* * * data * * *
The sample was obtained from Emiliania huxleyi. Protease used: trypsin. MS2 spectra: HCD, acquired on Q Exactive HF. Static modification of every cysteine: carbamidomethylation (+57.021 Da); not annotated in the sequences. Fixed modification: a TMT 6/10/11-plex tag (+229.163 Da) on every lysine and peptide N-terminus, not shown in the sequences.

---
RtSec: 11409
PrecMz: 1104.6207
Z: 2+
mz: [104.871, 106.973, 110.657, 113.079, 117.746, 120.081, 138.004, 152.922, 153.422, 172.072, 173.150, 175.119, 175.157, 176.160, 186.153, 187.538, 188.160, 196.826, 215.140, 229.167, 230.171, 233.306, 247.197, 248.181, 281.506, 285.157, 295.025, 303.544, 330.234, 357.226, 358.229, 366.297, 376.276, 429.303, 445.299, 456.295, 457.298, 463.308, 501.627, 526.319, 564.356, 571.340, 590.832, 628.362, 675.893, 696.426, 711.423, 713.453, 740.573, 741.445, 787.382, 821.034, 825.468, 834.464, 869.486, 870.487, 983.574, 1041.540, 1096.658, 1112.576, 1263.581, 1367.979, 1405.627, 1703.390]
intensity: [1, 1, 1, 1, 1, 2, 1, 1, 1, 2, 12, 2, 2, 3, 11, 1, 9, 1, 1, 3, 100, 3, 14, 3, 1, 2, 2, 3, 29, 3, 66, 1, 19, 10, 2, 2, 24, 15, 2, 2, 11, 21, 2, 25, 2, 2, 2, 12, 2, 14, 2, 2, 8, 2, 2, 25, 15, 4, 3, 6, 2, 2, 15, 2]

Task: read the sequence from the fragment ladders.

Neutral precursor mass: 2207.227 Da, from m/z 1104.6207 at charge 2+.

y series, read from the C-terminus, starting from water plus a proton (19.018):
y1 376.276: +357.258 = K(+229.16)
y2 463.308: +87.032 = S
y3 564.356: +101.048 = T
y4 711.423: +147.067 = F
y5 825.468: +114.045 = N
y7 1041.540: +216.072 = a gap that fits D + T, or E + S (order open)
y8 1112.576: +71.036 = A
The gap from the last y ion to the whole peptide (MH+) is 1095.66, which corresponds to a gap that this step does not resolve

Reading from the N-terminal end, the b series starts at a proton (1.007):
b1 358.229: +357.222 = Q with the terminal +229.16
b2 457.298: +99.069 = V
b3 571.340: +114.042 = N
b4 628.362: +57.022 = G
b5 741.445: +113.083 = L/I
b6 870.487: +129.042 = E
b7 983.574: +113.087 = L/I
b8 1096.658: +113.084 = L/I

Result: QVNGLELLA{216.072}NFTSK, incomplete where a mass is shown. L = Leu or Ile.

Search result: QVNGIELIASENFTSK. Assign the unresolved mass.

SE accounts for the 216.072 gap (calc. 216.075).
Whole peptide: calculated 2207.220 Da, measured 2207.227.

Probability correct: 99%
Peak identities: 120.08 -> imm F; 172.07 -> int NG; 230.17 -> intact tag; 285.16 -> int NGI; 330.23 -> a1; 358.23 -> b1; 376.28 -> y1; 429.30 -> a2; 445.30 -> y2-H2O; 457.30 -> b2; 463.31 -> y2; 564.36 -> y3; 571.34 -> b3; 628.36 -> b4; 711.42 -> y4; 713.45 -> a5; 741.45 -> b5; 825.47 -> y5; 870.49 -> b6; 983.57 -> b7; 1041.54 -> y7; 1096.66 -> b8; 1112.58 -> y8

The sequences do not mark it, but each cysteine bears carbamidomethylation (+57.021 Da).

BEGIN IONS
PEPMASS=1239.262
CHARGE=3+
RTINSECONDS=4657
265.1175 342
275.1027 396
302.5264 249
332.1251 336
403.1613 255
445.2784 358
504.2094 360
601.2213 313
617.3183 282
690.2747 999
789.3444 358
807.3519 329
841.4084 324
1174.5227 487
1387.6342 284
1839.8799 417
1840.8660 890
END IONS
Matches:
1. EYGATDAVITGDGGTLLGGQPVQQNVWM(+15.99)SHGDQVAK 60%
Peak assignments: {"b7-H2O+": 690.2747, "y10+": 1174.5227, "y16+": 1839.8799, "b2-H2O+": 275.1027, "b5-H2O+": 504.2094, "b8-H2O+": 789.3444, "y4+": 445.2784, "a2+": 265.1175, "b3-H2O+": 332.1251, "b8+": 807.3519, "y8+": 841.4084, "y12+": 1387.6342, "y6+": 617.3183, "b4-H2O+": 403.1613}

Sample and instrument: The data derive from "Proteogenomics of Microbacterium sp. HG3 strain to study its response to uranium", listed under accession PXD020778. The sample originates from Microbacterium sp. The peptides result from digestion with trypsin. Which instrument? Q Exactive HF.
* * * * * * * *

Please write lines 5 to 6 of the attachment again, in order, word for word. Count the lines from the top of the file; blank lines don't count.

Z: 2+
mz: [104.871, 106.973, 110.657, 113.079, 117.746, 120.081, 138.004, 152.922, 153.422, 172.072, 173.150, 175.119, 175.157, 176.160, 186.153, 187.538, 188.160, 196.826, 215.140, 229.167, 230.171, 233.306, 247.197, 248.181, 281.506, 285.157, 295.025, 303.544, 330.234, 357.226, 358.229, 366.297, 376.276, 429.303, 445.299, 456.295, 457.298, 463.308, 501.627, 526.319, 564.356, 571.340, 590.832, 628.362, 675.893, 696.426, 711.423, 713.453, 740.573, 741.445, 787.382, 821.034, 825.468, 834.464, 869.486, 870.487, 983.574, 1041.540, 1096.658, 1112.576, 1263.581, 1367.979, 1405.627, 1703.390]